There is much to look forward to this year in the UK. Here is our prediction for the best art shows of 2015:
Adventures of the Black Square: Abstract Art and Society 1915-2015
15 Janurary-6 April 2015
Beginning the year will be this exhibition which draws together more than 100 abstract art works by 100 modern and contemporary artists. With Malevich’s infamous 1915 Black Square as its starting point the exhibition aims to show how this simple act of defiance spawned a century’s worth of abstraction. Tracing from its origins in Soviet Russia, abstraction became a tool for dispersing political ideas and spread across the continents. As well as following the trajectory of abstraction throughout fine art the exhibition will also consider its place within contemporary branding and design, with a section of the show dedicated to logos, architecture and technology. For those that enjoyed Tate Modern’s 2014 Malevich show this will be an excellent follow-on.
Rubens and His Legacy: Van Dyck to Cézanne
Royal Academy of Arts
24 January- 10 April 2015
Rubens has acquired a not entirely positive reputation due to his fleshy female nudes. His name has even passed into German slang, with a German tabloid dubbing the German Chancellor Angela Merkel a ‘Rubensfrau’. This blockbuster exhibition at the Royal Academy will hopefully prove that there was a little more to Rubens than swathes of pink flesh. The show will focus on Rubens’ considerable career as a scholar and diplomat and examine his legacy through the works of Van Dyck, Watteau, Turner, Manet, Cézanne, Renoir and Picasso.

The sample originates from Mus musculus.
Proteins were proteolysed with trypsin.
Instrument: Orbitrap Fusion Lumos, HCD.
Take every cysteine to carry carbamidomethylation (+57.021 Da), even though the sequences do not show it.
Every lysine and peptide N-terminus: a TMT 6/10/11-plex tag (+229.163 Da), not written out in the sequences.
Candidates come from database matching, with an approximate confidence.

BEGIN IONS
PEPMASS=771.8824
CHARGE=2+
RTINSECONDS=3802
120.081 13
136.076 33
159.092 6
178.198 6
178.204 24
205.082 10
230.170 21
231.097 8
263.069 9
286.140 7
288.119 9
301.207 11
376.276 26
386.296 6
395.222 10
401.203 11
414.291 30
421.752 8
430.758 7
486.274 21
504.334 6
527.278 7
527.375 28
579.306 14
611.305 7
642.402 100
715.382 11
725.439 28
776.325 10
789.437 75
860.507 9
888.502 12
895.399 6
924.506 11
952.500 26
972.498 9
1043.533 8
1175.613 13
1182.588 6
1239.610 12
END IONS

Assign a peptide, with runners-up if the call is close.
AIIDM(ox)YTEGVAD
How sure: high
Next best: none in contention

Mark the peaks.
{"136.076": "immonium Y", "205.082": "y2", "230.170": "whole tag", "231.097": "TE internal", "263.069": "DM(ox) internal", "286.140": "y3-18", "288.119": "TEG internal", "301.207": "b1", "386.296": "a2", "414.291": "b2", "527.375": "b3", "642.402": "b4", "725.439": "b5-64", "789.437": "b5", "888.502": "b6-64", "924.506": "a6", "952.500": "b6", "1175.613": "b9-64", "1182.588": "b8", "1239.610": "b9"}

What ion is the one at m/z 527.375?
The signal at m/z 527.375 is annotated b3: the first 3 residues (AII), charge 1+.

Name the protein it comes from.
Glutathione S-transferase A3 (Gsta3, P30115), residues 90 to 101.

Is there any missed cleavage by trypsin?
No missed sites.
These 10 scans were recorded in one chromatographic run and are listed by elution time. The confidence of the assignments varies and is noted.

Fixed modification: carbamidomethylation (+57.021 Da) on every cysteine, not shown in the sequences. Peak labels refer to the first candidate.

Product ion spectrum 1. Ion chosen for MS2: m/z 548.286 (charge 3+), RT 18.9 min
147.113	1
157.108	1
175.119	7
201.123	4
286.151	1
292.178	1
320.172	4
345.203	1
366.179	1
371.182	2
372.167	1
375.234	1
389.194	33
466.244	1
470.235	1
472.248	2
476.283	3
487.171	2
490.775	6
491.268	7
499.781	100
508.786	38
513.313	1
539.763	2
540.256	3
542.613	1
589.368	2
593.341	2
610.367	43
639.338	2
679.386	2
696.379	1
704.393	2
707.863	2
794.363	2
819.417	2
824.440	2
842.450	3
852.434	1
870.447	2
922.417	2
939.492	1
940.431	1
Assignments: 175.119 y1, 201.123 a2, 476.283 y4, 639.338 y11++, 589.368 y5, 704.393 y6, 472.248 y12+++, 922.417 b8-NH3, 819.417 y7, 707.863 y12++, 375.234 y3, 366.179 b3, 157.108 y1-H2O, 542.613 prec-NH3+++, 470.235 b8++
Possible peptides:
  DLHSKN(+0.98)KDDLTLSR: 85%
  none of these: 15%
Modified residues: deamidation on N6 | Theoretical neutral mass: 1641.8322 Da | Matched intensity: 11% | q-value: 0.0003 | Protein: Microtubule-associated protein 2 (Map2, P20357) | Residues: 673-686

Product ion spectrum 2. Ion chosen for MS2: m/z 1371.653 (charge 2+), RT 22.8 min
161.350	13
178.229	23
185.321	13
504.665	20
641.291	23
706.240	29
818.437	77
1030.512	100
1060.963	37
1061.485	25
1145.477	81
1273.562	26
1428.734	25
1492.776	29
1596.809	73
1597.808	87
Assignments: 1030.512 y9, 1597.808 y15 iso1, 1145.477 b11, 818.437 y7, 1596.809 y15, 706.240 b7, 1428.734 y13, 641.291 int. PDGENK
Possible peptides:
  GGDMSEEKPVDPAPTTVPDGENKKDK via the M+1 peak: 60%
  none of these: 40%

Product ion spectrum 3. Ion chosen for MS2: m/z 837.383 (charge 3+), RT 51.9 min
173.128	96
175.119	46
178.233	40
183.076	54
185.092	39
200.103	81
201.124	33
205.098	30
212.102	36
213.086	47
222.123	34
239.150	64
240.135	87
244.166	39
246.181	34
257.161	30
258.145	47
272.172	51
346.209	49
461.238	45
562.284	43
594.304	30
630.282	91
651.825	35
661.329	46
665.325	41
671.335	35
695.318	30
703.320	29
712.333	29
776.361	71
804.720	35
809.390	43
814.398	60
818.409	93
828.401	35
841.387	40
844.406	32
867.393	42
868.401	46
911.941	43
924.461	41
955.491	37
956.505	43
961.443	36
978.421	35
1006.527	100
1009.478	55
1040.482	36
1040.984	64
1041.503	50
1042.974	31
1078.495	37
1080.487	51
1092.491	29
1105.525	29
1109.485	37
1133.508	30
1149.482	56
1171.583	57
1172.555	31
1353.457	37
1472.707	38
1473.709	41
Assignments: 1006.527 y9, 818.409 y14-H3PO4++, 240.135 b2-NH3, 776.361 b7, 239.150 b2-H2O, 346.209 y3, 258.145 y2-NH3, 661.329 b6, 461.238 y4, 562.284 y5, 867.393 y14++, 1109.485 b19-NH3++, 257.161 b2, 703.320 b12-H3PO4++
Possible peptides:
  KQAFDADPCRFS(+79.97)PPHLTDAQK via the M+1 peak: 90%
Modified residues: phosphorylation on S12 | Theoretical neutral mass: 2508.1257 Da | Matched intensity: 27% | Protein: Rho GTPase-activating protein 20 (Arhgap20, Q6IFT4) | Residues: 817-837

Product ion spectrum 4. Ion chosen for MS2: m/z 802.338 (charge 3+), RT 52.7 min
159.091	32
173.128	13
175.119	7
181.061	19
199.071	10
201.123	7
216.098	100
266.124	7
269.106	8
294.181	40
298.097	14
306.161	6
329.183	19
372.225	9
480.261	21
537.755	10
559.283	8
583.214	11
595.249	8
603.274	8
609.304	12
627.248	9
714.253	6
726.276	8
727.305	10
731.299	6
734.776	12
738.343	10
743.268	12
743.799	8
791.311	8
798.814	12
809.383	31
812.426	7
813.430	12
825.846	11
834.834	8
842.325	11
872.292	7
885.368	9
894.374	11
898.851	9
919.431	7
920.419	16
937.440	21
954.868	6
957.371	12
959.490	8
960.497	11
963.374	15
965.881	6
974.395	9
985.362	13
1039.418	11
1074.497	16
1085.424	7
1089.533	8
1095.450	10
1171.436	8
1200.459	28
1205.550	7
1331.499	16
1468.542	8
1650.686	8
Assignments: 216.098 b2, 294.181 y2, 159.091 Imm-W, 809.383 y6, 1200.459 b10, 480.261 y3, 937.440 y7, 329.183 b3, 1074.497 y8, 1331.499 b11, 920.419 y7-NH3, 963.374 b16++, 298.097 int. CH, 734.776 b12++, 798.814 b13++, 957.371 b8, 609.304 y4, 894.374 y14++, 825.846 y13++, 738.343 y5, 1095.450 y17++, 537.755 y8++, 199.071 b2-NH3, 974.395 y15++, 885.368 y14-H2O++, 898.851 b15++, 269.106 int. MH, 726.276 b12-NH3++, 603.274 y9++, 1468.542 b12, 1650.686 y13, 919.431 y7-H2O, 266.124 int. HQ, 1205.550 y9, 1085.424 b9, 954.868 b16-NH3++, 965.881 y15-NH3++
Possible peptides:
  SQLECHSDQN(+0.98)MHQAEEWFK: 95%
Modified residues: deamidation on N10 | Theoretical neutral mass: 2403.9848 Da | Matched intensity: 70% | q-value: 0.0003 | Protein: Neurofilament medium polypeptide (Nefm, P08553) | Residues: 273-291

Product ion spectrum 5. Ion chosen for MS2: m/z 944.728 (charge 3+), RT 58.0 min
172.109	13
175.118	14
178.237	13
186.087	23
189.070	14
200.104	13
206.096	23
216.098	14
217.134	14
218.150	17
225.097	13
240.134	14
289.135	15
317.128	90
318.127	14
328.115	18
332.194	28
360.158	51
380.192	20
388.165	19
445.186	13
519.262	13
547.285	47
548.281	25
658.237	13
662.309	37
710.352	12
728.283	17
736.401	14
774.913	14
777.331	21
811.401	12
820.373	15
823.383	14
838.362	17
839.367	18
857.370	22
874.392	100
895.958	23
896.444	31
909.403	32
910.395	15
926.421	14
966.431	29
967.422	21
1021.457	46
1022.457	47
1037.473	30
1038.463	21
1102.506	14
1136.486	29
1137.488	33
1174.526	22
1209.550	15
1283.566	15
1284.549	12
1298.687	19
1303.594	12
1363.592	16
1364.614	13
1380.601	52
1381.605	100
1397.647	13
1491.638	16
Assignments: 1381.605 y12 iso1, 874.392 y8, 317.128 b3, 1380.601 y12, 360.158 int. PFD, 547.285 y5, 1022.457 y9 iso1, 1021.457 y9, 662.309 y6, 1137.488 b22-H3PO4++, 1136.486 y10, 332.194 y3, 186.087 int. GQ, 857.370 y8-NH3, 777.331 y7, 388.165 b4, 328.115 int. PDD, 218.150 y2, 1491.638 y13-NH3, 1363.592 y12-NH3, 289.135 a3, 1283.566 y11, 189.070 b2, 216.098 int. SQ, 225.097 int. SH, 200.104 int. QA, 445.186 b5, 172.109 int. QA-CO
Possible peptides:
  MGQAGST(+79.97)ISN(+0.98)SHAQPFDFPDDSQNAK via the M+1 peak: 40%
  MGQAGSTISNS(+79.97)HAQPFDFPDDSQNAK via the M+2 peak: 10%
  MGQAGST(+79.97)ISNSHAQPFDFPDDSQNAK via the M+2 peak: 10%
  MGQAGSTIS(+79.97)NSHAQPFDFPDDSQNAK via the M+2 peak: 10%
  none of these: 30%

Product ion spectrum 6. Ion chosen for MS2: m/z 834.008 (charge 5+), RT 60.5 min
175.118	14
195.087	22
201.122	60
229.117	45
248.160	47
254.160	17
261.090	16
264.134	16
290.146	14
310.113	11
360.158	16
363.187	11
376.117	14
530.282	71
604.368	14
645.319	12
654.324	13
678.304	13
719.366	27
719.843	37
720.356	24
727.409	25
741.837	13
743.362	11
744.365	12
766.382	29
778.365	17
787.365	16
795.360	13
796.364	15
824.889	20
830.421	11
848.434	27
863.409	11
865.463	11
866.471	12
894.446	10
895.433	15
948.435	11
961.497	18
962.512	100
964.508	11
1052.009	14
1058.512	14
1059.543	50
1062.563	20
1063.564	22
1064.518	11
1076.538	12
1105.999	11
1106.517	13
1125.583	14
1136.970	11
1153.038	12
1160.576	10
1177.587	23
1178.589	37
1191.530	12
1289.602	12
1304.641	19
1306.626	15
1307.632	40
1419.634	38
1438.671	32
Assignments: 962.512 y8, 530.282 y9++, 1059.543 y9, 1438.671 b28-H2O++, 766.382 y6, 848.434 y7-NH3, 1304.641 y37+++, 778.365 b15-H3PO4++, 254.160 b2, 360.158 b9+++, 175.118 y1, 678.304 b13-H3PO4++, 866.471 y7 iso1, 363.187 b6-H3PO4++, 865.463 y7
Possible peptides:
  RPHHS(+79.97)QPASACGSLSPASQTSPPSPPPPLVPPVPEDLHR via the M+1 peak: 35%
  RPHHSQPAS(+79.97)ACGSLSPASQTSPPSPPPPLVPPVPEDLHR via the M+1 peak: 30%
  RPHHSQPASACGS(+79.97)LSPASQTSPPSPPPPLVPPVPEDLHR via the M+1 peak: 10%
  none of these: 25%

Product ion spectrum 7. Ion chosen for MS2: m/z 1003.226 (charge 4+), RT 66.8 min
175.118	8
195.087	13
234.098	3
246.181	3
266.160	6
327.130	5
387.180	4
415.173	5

Marlene Dumas: The Image as Burden
5 February-10 May 2015
The South-African born, Netherlands based artist Marlene Dumas claims that ‘second hand images…can generate first hand emotions’. Her work is evidence of this philosophy with all her subject matter deriving from personal and public imagery, but never directly from life. One of the most important contemporary figurative painters, Dumas believes that in an age where media dominates, painting still possesses a unique and powerful capacity for expression. Her subjects range from herself and her daughter to Pasolini, Amy Winehouse, Alan Turing, Jesus and Osama Bin Laden.
Human Rights Human Wrongs
6 February- 6 April 2015
With more than 250 prints from the Black Star agency archive that includes photographers such as Robert Capa, Bill Brandt and Henri Cartier-Bresson, this exhibition considers the importance of imagery in conflict and during times of political unrest. The show aims to explore how photography was able to raise awareness and to empower those active in key moments of social history from the civil rights movement in the USA, to the Vietnam War, to protests in Europe and uprisings in the Middle East.
Sargent: Portraits of Artists and Friends
National Portrait Gallery
12 February-25 May 2015